Because life is a series of edits

Learning About Limits, part 2

In Humanity on June 24, 2006 at 2:00 am

Three doctrines I feel the most limited in my understanding of are 1) the Trinity of God (that He is three in one); 2) the person of Christ (that he is both fully human and divine); 3) and the co-existence of God's sovereignty and man's choice (that he is sovereign over all of history and our lives, and yet we are responsible – and sometimes even significant – in history for our decisions). How do we explain away these tensions? How do we resolve the seeming contradictions?

We don't. We can't. And that's what frustrates us.

A lot of us assume our inability to know all we want to know (about God, about the universe, about what McDonald's does to french fries to make them taste so good) has everything to do with the Fall – if it weren't for the choice made in the Garden, we could be privy to all these secrets. And yet, going back to what I alluded to in my previous post, God's limitation of our knowledge was inaugurated before the Fall and had nothing to do with our choosing apart from him. In fact, even if Adam and Eve had never chosen apart from God, we would still be limited in our knowledge for no other reason than God ordained it to be so from the beginning.

Could this relieve some misplaced frustration that we can't know everything we want to about everything we want to? It should. We might not beat our heads as hard against a theological wall trying to understand the Trinity; we perhaps wouldn't spill so much ink as to whether Jesus was more like God or man in his nature; we possibly wouldn't struggle with the seemingly-contradictory ideas of God's sovereignty and man's will inhabiting the same existence (though this one is always the hardest for me to wrap my head around). It's just not for us to know.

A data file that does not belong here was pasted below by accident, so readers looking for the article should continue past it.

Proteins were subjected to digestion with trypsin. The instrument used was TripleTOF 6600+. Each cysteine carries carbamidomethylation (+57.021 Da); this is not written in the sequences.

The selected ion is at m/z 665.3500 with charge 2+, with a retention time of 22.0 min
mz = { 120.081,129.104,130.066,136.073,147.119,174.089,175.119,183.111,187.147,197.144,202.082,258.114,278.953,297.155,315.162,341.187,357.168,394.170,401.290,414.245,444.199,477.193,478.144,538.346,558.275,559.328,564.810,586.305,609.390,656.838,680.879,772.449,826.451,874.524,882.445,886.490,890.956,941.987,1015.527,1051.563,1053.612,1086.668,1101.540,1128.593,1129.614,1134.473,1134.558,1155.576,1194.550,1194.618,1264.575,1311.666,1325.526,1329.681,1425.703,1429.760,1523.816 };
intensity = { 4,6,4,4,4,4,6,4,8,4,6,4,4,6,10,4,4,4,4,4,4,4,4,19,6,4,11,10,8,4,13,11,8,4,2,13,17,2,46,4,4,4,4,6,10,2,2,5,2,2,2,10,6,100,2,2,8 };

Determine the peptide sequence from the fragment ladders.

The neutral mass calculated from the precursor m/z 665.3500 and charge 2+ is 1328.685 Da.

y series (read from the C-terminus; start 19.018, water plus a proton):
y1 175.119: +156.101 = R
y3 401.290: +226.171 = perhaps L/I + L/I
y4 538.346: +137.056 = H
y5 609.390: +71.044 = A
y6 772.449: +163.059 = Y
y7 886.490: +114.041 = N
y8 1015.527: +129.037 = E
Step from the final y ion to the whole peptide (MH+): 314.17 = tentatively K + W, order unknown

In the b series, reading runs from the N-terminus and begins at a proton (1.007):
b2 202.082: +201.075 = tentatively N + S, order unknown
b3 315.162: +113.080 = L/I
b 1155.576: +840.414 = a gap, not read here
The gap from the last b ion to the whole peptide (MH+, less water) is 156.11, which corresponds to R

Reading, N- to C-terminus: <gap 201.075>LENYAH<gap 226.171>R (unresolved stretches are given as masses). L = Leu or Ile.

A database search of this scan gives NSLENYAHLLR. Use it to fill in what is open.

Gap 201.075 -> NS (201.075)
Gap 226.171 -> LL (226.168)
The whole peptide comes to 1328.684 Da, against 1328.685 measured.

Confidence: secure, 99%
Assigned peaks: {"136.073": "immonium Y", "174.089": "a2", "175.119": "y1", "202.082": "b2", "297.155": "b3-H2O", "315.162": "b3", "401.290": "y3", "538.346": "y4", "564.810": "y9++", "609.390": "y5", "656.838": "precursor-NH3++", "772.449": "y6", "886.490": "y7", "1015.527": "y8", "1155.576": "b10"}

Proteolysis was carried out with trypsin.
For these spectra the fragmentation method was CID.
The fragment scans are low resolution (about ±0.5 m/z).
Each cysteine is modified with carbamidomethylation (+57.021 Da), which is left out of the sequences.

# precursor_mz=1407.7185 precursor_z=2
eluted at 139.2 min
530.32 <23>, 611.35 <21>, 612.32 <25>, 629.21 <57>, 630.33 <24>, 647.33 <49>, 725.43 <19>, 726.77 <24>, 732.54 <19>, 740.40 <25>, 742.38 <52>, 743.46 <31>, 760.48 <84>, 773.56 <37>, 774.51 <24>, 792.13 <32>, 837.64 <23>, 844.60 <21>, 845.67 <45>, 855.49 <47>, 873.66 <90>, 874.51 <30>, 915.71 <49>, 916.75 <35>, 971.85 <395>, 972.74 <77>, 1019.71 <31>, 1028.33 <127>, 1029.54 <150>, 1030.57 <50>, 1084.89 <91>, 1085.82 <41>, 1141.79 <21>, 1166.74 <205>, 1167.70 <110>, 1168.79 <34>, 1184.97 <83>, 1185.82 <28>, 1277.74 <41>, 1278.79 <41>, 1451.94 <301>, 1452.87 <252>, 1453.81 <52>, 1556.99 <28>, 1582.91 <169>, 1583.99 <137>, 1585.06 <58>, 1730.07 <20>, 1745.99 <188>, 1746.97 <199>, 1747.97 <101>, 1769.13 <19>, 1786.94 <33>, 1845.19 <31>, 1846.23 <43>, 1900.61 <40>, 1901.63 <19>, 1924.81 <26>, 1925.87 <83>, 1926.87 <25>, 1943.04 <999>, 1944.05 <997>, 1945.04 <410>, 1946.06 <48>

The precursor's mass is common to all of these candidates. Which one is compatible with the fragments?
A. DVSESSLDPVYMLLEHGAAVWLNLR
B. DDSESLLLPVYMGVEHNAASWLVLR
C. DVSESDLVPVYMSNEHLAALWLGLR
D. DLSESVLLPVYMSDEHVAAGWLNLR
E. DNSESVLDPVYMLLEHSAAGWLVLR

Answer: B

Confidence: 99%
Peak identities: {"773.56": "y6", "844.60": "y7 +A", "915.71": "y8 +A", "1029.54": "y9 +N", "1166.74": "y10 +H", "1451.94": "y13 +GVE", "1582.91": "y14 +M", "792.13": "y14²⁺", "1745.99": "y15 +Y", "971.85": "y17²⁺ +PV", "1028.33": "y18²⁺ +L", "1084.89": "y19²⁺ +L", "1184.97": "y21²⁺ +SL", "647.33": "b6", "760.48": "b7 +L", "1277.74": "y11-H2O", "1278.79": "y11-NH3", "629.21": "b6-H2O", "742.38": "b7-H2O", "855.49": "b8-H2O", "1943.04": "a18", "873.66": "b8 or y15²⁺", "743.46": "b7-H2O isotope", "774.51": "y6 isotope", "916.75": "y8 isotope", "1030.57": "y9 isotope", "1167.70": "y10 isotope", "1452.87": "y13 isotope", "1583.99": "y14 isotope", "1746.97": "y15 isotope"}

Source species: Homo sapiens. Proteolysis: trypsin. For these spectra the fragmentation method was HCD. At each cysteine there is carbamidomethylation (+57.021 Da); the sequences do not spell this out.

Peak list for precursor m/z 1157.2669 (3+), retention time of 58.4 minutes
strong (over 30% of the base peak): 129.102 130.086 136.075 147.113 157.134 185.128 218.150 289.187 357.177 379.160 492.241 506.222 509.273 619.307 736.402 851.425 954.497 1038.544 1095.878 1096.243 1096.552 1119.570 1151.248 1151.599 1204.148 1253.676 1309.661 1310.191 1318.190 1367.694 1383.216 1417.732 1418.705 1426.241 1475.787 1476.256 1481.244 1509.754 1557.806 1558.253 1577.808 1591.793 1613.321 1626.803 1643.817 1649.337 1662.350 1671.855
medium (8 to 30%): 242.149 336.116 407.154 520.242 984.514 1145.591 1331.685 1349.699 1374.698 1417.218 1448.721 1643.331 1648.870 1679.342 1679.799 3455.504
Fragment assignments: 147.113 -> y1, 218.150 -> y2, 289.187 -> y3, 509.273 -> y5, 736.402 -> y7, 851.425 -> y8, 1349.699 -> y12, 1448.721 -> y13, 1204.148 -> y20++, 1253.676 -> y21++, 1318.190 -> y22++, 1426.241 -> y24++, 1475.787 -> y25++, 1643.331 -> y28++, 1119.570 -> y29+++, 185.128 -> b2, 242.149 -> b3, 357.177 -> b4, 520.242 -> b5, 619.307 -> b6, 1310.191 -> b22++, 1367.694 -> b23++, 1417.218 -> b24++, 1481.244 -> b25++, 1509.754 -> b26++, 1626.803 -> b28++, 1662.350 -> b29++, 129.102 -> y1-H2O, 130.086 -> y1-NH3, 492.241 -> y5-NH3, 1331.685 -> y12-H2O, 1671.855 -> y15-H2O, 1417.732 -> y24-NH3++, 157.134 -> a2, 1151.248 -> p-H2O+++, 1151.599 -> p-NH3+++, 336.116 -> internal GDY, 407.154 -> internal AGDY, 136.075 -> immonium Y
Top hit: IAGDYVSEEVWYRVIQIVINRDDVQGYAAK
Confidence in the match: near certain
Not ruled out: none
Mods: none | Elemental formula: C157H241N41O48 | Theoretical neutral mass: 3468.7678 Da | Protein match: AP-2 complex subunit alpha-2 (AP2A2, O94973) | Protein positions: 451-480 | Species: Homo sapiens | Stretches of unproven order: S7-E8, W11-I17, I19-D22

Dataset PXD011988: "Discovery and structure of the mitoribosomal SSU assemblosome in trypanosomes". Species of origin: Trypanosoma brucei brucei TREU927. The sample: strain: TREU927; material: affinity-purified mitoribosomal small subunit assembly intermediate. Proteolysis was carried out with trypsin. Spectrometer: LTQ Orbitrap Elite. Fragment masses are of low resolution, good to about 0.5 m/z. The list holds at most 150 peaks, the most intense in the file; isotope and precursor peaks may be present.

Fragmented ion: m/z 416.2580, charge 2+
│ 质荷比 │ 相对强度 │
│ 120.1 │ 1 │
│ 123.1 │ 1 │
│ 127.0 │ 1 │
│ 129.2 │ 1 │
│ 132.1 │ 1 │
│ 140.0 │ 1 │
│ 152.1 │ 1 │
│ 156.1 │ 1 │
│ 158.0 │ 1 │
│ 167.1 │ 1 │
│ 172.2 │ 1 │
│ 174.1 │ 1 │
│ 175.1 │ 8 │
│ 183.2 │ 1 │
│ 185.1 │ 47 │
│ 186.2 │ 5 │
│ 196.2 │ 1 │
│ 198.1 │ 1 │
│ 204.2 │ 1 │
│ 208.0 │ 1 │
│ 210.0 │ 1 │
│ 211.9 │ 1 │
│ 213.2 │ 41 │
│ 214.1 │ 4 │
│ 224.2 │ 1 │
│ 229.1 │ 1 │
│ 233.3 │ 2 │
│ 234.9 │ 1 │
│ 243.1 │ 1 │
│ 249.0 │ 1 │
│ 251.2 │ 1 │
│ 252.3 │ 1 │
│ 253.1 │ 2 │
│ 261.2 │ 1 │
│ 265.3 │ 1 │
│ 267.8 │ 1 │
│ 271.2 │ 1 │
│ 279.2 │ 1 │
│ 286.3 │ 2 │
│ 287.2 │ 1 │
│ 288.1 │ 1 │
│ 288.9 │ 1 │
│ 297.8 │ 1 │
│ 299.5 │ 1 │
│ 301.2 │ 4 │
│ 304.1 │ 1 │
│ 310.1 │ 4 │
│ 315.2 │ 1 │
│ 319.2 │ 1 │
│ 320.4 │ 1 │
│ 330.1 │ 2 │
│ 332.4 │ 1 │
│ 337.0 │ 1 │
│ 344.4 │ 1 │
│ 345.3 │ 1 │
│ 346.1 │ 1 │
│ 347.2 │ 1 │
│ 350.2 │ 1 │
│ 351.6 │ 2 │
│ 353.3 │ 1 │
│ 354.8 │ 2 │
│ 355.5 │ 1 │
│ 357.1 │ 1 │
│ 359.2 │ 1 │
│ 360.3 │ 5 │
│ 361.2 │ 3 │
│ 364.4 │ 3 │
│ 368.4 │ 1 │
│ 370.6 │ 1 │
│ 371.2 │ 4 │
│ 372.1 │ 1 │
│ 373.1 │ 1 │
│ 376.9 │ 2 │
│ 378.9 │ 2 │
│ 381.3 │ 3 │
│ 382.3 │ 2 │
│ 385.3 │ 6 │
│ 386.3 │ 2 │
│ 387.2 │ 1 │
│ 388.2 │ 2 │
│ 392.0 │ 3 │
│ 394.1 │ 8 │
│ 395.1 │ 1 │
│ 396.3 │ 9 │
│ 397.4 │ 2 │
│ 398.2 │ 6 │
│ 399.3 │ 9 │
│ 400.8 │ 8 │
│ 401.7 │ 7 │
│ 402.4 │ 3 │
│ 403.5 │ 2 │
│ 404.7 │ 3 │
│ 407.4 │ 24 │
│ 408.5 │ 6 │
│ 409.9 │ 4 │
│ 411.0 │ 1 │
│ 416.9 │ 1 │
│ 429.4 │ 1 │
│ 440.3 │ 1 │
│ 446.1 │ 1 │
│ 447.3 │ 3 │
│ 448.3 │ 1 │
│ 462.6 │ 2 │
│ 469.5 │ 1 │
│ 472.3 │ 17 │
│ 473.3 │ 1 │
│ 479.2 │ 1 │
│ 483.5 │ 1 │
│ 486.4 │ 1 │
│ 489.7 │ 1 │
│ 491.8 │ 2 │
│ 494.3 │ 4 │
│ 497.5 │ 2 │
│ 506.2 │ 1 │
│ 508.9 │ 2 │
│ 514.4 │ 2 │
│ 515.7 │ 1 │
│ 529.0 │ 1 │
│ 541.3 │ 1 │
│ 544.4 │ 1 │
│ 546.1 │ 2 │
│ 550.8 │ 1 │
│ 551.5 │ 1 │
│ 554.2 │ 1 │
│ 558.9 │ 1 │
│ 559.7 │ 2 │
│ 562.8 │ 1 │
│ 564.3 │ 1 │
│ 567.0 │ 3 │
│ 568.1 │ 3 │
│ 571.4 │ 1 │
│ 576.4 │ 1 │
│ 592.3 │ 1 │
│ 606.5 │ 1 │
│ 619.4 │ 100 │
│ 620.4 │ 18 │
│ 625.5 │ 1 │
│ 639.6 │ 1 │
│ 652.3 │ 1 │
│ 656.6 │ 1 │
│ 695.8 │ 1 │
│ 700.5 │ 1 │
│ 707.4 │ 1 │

Again, Genesis 2:16-17 tells us that, from the beginning – even a beginning of perfection – God placed limits on our knowledge; thus, no state of perfection (or lack thereof), no lack of capacity nor particular prohibition is the culprit of our limitations. Rather, our struggle today (as it was for Adam and Eve then), is not so much learning to live with the limits of our knowledge, but rather learning to live with the knowledge that God placed those limits upon us "in the beginning." This unwillingness to submit to God's limitations is what we really struggle with.

This, friends, is known as our sin.

(Note: Parts of this essay were inspired by/somewhat paraphrased from an unpublished article by Jerram Barrs entitled "Limitations of Knowledge." Used by permission.)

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